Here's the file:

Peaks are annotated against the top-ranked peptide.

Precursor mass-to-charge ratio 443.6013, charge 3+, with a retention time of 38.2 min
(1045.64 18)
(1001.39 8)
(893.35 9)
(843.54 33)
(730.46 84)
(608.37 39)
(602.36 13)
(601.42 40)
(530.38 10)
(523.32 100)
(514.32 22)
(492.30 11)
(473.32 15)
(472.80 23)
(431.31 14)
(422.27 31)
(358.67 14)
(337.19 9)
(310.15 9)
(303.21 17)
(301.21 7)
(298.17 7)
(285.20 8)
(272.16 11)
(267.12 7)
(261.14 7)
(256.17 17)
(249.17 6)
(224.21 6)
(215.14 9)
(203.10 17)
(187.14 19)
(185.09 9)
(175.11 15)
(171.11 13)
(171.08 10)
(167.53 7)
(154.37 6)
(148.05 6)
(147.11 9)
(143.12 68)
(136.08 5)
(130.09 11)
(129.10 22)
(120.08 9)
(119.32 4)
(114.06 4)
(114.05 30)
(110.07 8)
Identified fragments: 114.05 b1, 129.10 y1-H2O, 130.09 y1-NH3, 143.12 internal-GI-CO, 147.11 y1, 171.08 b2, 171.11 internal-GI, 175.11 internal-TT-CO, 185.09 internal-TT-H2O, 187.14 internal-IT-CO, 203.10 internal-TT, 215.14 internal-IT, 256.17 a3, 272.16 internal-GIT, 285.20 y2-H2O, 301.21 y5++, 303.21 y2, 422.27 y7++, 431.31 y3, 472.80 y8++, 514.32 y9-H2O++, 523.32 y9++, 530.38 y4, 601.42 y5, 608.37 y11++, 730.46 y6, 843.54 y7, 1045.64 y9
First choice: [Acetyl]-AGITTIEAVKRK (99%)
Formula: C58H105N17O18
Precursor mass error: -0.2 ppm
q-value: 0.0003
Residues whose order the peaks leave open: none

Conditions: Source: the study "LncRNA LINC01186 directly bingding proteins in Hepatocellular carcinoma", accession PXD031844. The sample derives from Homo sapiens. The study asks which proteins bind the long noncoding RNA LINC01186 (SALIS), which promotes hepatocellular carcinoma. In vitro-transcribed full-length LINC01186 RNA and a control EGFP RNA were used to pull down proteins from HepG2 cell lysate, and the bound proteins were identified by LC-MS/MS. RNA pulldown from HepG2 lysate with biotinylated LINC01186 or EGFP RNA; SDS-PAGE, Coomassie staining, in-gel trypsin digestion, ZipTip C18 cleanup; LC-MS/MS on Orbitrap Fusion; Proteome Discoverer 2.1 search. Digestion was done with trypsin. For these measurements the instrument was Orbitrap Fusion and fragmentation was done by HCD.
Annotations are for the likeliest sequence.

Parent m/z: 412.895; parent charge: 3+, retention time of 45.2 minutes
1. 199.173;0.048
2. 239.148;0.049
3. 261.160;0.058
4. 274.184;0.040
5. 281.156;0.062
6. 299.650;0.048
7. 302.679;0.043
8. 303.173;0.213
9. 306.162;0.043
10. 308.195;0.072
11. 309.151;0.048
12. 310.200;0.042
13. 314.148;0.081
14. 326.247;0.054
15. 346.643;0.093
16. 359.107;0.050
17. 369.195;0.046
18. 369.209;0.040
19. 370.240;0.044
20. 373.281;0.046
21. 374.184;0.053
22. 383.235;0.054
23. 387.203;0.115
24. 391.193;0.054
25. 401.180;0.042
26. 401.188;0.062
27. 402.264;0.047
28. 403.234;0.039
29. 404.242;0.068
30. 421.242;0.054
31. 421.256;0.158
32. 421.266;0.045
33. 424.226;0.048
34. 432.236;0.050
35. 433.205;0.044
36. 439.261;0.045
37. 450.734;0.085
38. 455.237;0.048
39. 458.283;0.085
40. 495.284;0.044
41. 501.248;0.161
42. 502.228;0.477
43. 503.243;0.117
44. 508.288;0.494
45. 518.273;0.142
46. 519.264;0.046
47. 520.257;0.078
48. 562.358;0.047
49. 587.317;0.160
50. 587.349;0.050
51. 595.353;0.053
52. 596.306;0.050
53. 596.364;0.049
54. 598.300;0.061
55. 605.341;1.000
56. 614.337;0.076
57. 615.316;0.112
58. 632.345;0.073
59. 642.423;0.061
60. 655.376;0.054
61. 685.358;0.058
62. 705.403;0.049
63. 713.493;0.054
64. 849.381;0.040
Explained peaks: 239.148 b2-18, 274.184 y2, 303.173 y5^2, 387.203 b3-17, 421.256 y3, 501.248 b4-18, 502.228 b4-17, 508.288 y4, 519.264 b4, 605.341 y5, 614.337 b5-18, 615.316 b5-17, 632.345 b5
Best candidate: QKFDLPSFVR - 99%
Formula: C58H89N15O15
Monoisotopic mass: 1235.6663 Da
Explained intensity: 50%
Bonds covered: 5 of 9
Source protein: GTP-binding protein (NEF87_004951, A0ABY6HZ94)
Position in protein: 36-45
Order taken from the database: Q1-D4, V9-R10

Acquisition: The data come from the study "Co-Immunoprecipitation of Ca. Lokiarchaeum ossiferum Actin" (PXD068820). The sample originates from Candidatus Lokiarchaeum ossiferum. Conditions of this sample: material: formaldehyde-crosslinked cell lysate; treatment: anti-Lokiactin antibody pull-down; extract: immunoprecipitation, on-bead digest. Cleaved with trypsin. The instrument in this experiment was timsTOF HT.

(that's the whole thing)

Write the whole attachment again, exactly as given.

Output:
Peaks are annotated against the top-ranked peptide.

Precursor mass-to-charge ratio 443.6013, charge 3+, with a retention time of 38.2 min
(1045.64 18)
(1001.39 8)
(893.35 9)
(843.54 33)
(730.46 84)
(608.37 39)
(602.36 13)
(601.42 40)
(530.38 10)
(523.32 100)
(514.32 22)
(492.30 11)
(473.32 15)
(472.80 23)
(431.31 14)
(422.27 31)
(358.67 14)
(337.19 9)
(310.15 9)
(303.21 17)
(301.21 7)
(298.17 7)
(285.20 8)
(272.16 11)
(267.12 7)
(261.14 7)
(256.17 17)
(249.17 6)
(224.21 6)
(215.14 9)
(203.10 17)
(187.14 19)
(185.09 9)
(175.11 15)
(171.11 13)
(171.08 10)
(167.53 7)
(154.37 6)
(148.05 6)
(147.11 9)
(143.12 68)
(136.08 5)
(130.09 11)
(129.10 22)
(120.08 9)
(119.32 4)
(114.06 4)
(114.05 30)
(110.07 8)
Identified fragments: 114.05 b1, 129.10 y1-H2O, 130.09 y1-NH3, 143.12 internal-GI-CO, 147.11 y1, 171.08 b2, 171.11 internal-GI, 175.11 internal-TT-CO, 185.09 internal-TT-H2O, 187.14 internal-IT-CO, 203.10 internal-TT, 215.14 internal-IT, 256.17 a3, 272.16 internal-GIT, 285.20 y2-H2O, 301.21 y5++, 303.21 y2, 422.27 y7++, 431.31 y3, 472.80 y8++, 514.32 y9-H2O++, 523.32 y9++, 530.38 y4, 601.42 y5, 608.37 y11++, 730.46 y6, 843.54 y7, 1045.64 y9
First choice: [Acetyl]-AGITTIEAVKRK (99%)
Formula: C58H105N17O18
Precursor mass error: -0.2 ppm
q-value: 0.0003
Residues whose order the peaks leave open: none

Conditions: Source: the study "LncRNA LINC01186 directly bingding proteins in Hepatocellular carcinoma", accession PXD031844. The sample derives from Homo sapiens. The study asks which proteins bind the long noncoding RNA LINC01186 (SALIS), which promotes hepatocellular carcinoma. In vitro-transcribed full-length LINC01186 RNA and a control EGFP RNA were used to pull down proteins from HepG2 cell lysate, and the bound proteins were identified by LC-MS/MS. RNA pulldown from HepG2 lysate with biotinylated LINC01186 or EGFP RNA; SDS-PAGE, Coomassie staining, in-gel trypsin digestion, ZipTip C18 cleanup; LC-MS/MS on Orbitrap Fusion; Proteome Discoverer 2.1 search. Digestion was done with trypsin. For these measurements the instrument was Orbitrap Fusion and fragmentation was done by HCD.
Annotations are for the likeliest sequence.

Parent m/z: 412.895; parent charge: 3+, retention time of 45.2 minutes
1. 199.173;0.048
2. 239.148;0.049
3. 261.160;0.058
4. 274.184;0.040
5. 281.156;0.062
6. 299.650;0.048
7. 302.679;0.043
8. 303.173;0.213
9. 306.162;0.043
10. 308.195;0.072
11. 309.151;0.048
12. 310.200;0.042
13. 314.148;0.081
14. 326.247;0.054
15. 346.643;0.093
16. 359.107;0.050
17. 369.195;0.046
18. 369.209;0.040
19. 370.240;0.044
20. 373.281;0.046
21. 374.184;0.053
22. 383.235;0.054
23. 387.203;0.115
24. 391.193;0.054
25. 401.180;0.042
26. 401.188;0.062
27. 402.264;0.047
28. 403.234;0.039
29. 404.242;0.068
30. 421.242;0.054
31. 421.256;0.158
32. 421.266;0.045
33. 424.226;0.048
34. 432.236;0.050
35. 433.205;0.044
36. 439.261;0.045
37. 450.734;0.085
38. 455.237;0.048
39. 458.283;0.085
40. 495.284;0.044
41. 501.248;0.161
42. 502.228;0.477
43. 503.243;0.117
44. 508.288;0.494
45. 518.273;0.142
46. 519.264;0.046
47. 520.257;0.078
48. 562.358;0.047
49. 587.317;0.160
50. 587.349;0.050
51. 595.353;0.053
52. 596.306;0.050
53. 596.364;0.049
54. 598.300;0.061
55. 605.341;1.000
56. 614.337;0.076
57. 615.316;0.112
58. 632.345;0.073
59. 642.423;0.061
60. 655.376;0.054
61. 685.358;0.058
62. 705.403;0.049
63. 713.493;0.054
64. 849.381;0.040
Explained peaks: 239.148 b2-18, 274.184 y2, 303.173 y5^2, 387.203 b3-17, 421.256 y3, 501.248 b4-18, 502.228 b4-17, 508.288 y4, 519.264 b4, 605.341 y5, 614.337 b5-18, 615.316 b5-17, 632.345 b5
Best candidate: QKFDLPSFVR - 99%
Formula: C58H89N15O15
Monoisotopic mass: 1235.6663 Da
Explained intensity: 50%
Bonds covered: 5 of 9
Source protein: GTP-binding protein (NEF87_004951, A0ABY6HZ94)
Position in protein: 36-45
Order taken from the database: Q1-D4, V9-R10

Acquisition: The data come from the study "Co-Immunoprecipitation of Ca. Lokiarchaeum ossiferum Actin" (PXD068820). The sample originates from Candidatus Lokiarchaeum ossiferum. Conditions of this sample: material: formaldehyde-crosslinked cell lysate; treatment: anti-Lokiactin antibody pull-down; extract: immunoprecipitation, on-bead digest. Cleaved with trypsin. The instrument in this experiment was timsTOF HT.